The Texas gubernatorial candidates’ Facebook pages and Twitter feeds are prime opportunities for the hopefuls to take their messages directly to supporters and other interested parties, allowing them to showcase their latest announcements and provide forums for comments and feedback.
But as the campaigns for Republican Attorney General Greg Abbott and Democratic state Sen. Wendy Davis look to expand the discourse on the issues they consider priorities, they must also contend with the negativity in those forums, including name calling and personal attacks. Commenters have directed such attacks against Davis and Abbott on their respective Facebook pages and elsewhere. At one point, the Abbott campaign alerted the Texas Department of Public Safety about one Facebook comment that appeared to threaten Davis’ life.
The campaigns and observers say it’s important to take note of the fine line of wanting to engage the electorate while monitoring and potentially censoring input.
Dave Carney, Abbott’s chief campaign strategist, said it is indeed a tricky job to handle controversial remarks on social media, where commenters are often anonymous.
“Things that people say [online], they would never say in person to people,” Carney said. “So it’s an enabling tool."
This year, a Facebook user commented on Abbott’s page saying that if Davis won in November, a “.50 caliber headache was waiting for her.”
Carney said the Abbott campaign removed the comment from the page after alerting DPS to the post.
People wanting to comment on Abbott’s online forum, Townhall 254, must adhere to strict guidelines when posting to the page, Carney said. Comments must be civil and about the issue. Comments that do not follow the rules are taken down, he said, adding that it rarely happens because the policy is so detailed.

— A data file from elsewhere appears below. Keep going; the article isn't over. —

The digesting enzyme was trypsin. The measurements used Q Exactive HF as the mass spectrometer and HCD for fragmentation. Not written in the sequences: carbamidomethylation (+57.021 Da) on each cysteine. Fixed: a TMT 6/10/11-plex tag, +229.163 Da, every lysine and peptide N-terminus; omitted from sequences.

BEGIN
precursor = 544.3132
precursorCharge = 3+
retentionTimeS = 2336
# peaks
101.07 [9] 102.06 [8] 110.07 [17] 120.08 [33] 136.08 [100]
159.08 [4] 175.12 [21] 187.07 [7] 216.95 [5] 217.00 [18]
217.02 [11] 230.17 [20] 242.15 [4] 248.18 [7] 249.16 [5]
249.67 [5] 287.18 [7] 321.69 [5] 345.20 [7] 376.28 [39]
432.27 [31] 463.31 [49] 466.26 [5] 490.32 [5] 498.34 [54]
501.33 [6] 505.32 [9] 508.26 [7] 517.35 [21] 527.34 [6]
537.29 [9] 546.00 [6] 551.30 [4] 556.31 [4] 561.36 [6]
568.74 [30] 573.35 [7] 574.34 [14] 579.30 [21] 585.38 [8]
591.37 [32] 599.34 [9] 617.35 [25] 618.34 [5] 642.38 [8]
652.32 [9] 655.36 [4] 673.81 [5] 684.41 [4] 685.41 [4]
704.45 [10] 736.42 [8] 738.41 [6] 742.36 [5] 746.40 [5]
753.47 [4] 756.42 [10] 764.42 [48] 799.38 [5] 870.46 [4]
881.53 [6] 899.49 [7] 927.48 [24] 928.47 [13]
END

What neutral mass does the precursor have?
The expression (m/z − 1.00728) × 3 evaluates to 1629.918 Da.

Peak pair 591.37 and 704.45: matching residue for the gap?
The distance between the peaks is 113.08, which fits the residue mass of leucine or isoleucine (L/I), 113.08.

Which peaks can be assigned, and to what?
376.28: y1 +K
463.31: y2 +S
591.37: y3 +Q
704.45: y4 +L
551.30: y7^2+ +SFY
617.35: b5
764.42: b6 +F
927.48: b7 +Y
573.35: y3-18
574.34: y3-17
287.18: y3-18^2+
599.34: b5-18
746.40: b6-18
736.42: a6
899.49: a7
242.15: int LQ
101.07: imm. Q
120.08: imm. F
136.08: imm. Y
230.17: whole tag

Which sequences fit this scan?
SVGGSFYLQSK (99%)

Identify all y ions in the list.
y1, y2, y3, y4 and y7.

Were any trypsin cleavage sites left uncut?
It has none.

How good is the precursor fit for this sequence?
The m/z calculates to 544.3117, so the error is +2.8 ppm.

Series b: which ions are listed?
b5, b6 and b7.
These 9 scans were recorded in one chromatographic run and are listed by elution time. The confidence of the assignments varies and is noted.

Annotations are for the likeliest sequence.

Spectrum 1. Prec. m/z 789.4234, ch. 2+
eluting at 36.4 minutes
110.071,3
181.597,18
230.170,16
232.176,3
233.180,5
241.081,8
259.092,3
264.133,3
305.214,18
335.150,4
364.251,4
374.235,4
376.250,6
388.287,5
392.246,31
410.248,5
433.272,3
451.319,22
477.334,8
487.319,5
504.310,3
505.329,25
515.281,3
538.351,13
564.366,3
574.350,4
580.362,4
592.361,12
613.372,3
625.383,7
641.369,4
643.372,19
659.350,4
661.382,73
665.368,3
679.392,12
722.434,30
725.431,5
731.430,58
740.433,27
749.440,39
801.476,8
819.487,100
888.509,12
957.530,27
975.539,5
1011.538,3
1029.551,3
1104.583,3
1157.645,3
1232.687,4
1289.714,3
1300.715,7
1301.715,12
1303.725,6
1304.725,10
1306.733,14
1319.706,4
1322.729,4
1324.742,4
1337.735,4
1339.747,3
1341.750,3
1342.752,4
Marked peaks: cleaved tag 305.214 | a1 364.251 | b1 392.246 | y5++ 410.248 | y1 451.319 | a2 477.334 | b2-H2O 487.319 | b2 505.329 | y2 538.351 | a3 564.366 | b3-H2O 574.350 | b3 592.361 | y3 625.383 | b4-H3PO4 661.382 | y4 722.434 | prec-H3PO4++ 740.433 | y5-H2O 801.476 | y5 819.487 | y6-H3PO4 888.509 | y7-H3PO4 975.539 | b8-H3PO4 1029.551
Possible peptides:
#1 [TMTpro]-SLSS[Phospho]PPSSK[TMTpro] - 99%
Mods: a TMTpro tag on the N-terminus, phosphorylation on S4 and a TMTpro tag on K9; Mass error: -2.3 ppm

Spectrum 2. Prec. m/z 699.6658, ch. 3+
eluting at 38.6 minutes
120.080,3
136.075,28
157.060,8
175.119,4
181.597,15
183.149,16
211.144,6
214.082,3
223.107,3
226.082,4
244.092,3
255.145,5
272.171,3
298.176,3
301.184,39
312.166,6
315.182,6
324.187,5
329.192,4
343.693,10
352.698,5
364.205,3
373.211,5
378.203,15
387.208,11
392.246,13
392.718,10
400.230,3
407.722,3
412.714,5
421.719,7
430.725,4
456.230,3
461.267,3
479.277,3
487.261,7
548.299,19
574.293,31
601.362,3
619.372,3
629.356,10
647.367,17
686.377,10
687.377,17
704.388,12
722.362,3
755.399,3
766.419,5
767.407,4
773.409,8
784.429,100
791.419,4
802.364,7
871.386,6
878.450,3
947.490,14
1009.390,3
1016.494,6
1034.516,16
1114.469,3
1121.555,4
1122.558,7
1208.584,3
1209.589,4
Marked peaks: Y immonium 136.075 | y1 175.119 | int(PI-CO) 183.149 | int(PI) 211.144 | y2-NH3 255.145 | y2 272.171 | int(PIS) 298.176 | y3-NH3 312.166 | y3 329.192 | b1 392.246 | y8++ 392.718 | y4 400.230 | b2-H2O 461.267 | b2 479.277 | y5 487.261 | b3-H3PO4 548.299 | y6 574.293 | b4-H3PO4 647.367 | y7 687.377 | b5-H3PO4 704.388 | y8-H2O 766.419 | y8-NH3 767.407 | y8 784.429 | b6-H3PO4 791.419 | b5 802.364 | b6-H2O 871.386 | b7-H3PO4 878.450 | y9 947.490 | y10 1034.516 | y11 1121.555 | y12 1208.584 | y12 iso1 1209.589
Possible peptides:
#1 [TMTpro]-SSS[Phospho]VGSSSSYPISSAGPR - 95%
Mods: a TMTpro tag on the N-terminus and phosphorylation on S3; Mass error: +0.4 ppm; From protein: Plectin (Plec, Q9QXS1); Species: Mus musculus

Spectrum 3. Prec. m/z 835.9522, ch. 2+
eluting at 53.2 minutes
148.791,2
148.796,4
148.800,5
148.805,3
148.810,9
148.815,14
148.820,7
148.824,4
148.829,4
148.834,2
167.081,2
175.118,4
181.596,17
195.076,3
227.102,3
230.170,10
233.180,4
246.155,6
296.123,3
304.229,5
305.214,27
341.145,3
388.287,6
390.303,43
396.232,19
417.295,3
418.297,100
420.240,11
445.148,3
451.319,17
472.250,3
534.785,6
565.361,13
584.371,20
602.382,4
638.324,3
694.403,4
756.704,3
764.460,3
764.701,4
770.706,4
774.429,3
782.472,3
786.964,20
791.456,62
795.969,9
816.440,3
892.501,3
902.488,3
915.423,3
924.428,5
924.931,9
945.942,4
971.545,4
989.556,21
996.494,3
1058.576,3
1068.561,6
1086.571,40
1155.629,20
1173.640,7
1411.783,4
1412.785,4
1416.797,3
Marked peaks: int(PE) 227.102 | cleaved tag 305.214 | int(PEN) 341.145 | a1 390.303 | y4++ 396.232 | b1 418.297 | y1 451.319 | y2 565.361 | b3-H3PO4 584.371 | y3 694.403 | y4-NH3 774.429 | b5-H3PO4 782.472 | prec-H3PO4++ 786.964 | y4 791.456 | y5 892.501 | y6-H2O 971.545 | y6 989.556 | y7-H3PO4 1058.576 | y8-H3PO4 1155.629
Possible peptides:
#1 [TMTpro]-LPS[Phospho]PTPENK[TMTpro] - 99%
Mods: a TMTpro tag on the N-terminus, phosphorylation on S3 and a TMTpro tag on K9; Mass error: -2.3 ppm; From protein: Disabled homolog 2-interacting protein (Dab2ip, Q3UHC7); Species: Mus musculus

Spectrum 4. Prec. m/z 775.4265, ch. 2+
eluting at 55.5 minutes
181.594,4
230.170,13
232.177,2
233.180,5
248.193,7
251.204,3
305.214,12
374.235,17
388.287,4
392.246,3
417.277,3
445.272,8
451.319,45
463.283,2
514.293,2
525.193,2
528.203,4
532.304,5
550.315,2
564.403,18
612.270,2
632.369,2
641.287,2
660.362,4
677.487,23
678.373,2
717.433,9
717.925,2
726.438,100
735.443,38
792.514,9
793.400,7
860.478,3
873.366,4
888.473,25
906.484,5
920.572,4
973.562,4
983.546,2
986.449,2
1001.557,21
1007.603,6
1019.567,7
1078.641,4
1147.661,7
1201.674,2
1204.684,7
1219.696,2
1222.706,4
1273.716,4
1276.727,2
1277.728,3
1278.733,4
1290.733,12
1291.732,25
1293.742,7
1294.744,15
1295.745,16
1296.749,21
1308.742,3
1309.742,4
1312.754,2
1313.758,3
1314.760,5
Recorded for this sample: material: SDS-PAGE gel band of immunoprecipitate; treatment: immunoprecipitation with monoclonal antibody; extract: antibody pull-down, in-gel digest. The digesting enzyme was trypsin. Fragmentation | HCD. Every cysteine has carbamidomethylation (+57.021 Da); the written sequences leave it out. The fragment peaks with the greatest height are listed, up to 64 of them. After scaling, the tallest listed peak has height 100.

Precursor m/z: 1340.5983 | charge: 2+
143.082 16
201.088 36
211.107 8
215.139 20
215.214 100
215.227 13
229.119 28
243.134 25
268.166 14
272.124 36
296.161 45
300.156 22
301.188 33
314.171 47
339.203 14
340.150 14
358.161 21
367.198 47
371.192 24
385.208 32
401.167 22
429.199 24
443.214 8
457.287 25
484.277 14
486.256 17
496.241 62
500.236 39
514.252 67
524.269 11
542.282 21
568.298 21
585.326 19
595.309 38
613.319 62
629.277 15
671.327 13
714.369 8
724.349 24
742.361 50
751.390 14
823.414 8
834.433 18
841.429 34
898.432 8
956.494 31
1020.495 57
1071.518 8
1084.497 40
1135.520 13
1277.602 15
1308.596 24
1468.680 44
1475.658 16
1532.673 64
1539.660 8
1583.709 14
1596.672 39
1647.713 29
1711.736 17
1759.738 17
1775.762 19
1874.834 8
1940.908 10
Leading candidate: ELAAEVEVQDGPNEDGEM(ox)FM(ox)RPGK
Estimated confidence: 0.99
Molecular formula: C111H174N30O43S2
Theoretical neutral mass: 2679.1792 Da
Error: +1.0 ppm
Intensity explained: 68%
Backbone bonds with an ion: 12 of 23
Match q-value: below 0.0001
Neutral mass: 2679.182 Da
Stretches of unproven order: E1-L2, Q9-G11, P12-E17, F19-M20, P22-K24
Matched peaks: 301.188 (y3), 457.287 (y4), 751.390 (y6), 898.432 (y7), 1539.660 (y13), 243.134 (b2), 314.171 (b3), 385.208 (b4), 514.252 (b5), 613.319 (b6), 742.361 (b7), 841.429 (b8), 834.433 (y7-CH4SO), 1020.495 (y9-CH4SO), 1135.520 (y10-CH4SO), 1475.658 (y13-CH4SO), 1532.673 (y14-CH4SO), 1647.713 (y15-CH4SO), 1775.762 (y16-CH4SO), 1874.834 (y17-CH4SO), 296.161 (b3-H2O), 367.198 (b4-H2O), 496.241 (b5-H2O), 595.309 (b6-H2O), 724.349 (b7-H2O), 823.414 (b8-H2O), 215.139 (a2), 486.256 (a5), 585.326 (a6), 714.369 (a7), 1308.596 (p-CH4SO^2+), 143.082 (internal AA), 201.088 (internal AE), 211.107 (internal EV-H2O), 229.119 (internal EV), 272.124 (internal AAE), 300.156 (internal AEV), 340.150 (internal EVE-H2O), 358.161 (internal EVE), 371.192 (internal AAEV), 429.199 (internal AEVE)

Campaigns largely lose that control in other social media realms, Carney said, “because you get criticized for editing, and stifling people’s opinions just makes it worse.”
The hateful rhetoric has also been directed at Abbott and Republicans, with a commenter on Abbott's Facebook page saying, "When Republicans die, God smiles."
Rebecca Acuña, a Davis campaign spokeswoman, said in an email that the campaign would not discuss its social media policy or how it handles menacing comments posted on pages, citing security reasons. Acuña did say that any potential threats are reported to DPS.
Regina Lawrence, the director of the Annette Strauss Institute for Civic Life at the University of Texas at Austin, said the campaigns appear to be learning as they go.
“They might be one step ahead of the rest of us because they have to figure this out," said Lawrence, who is also a faculty member in UT-Austin’s Department of Journalism.
It's an issue not confined to campaign forums. News organizations have the same problem with personal attacks in comments. The Texas Tribune, for example, grapples with it daily, monitoring online comments and deleting those that violate its policy.
With more than seven months until the general election, and plenty of campaign trail still to cover, Lawrence said the online vitriol could grow worse. While she said there is no all-encompassing solution, regular monitoring is key.
“It may be a case where we have to take at least a little bit of the bad with the good. And I think campaigns are trying to figure this out as they’re working,” Lawrence said.
Jay Root contributed to this report.
Disclosure: At the time of publication, the Annette Straus Institute for Civic Life and the University of Texas at Austin were corporate sponsors of The Texas Tribune. (You can also review the full list of Tribune donors and sponsors below $1,000.)